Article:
To hold a caucus, a delegate must make a motion and the committee must pass the motion. Many delegates prefer to speak during a moderated caucus rather than being placed on the speakers list. In a moderated caucus, speakers are usually able to convey one or two key points to the entire committee or share new ideas that have developed through the course of debate. A delegate sometimes chooses to make a motion for a moderated caucus if his or her name is close to the end of the speakers list. By speaking in a moderated caucus, delegates are able to address he committee much earlier. In most cases, more than half of committee time is used for unmoderated caucusing. Many delegates feel this is the easiest way for them to collaborate and start to formulate draft resolutions. Tips for Effective Caucusing
¢ Enter the caucus with a plan in mind: Formulate ideas on what your country would like to see included in a resolution. Decide which clauses you are willing to negotiate on and which you are not.
¢ Find delegates in your regional bloc: This is the easiest way to seek out allies. However, f you find that the group you are working with is not meeting your needs, do not be afraid to switch groups.
¢ Provide ideas: Tell others what your country is hoping to achieve. If you do not agree with an idea, do not hesitate to say that it is against your countrys policy.
¢ Negotiate: While it is often necessary to give up something that you want, make sure that you are not giving up anything too important.
¢ Listen: By listening to what others are saying you will able to build on other peoples ideas and add more to the discussion. Listening also shows respect for each delegate in your group.
¢ Do not interrupt: Allow other delegates to finish their thoughts rather than interrupting others in the middle of a sentence. It sometimes helps to write down your idea so that you can bring it up when the delegate is finished speaking.
¢ Record ideas: Start to formulate a resolution in writing. Rather than waiting until the last minute, begin recording fellow delegates ideas right away.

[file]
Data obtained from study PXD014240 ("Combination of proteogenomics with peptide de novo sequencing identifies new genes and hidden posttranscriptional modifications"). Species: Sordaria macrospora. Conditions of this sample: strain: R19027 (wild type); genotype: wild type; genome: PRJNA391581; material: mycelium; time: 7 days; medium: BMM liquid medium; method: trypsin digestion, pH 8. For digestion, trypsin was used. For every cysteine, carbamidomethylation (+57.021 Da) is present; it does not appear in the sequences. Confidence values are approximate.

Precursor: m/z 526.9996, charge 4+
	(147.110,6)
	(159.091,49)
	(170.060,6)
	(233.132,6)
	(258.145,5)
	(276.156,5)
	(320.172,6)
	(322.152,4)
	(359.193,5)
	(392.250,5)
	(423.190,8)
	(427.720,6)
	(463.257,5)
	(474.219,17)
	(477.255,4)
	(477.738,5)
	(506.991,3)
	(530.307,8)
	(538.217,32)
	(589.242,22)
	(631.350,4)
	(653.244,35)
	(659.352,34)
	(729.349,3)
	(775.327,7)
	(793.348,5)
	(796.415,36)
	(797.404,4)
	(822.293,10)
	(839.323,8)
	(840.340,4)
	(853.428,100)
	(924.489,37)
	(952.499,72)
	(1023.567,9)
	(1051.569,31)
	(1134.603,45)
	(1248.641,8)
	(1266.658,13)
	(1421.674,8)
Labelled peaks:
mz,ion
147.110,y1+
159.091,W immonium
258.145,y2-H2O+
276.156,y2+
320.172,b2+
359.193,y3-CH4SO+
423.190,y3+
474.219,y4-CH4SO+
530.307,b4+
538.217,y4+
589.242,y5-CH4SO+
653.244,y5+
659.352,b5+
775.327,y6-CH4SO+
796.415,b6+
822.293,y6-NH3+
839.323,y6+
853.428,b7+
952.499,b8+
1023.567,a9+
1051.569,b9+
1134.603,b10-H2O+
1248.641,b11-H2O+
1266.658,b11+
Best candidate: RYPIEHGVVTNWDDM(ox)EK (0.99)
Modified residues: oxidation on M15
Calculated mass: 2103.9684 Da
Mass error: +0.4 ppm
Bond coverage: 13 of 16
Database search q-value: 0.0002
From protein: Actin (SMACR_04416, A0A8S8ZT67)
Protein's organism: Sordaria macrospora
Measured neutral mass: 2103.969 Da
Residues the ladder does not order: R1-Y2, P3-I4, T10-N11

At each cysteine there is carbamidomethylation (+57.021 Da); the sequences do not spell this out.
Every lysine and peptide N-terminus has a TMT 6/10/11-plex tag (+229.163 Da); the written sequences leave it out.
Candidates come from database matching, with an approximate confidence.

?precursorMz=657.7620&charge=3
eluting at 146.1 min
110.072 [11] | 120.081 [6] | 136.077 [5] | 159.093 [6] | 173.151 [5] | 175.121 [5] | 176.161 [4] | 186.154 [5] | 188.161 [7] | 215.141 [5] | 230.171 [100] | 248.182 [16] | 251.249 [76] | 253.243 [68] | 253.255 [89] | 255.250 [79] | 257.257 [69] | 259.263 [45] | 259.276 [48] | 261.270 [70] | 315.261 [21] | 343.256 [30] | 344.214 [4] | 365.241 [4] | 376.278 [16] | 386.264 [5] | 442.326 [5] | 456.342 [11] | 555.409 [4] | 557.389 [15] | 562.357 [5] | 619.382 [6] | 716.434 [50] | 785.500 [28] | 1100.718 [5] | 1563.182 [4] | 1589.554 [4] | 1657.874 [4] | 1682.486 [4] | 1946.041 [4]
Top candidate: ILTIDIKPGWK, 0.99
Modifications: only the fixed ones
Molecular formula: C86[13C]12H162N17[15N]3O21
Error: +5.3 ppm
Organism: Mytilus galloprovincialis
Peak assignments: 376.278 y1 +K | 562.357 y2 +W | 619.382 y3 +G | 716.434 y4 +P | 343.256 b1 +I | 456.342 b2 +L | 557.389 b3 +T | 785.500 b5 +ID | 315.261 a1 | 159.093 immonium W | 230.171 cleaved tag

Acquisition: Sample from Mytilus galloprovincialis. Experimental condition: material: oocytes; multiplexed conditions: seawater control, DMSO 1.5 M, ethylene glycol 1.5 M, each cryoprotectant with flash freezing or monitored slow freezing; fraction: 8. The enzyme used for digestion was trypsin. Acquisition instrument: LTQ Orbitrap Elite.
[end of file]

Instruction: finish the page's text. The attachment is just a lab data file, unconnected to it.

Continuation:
¢ Be resourceful: By providing fellow delegates with resolution text, maps or information s they need it, you will show that you are valuable to the group.
¢ Have one-on-one conversations: Speaking with an individual or in a small group is the best way to find out a delegates position on an issue. Larger groups are better suited to brainstorming.
¢ Stay calm: In caucuses, delegates can sometimes lose their cool. Staying calm will not only help your group be more effective, but will be noticed by the conference staff. Always keep your voice at a normal level. If you see that you are becoming upset or aising your voice, excuse yourself from the group for a few minutes.
¢ Use time effectively: Make sure you have enough time to hear everyones ideas so that you can discuss them during formal debate. Try not to waste time arguing over small details that do not seriously affect the draft resolution.
¢ Show respect: Never give orders or tell other delegates what they should or should not do. Be polite and treat all your fellow delegates with respect.
¢ Provide constructive critique: Rather than negatively criticizing another delegate, focus on providing constructive critique. If you dislike an idea, try to offer an alternative. Critique ideas, not people.
¢ Establish connections with other delegates: Although it can be tempting to call a fellow delegate Pakistan, Brazil or Sweden, you can form a better connection with a delegate by learning his or her name and where he or she comes from. Ask the delegate about his or her ideas and impressions of the debate. Showing interest in your fellow delegates at the beginning of the conference will help you gain more support later on and can help you to form lasting friendships.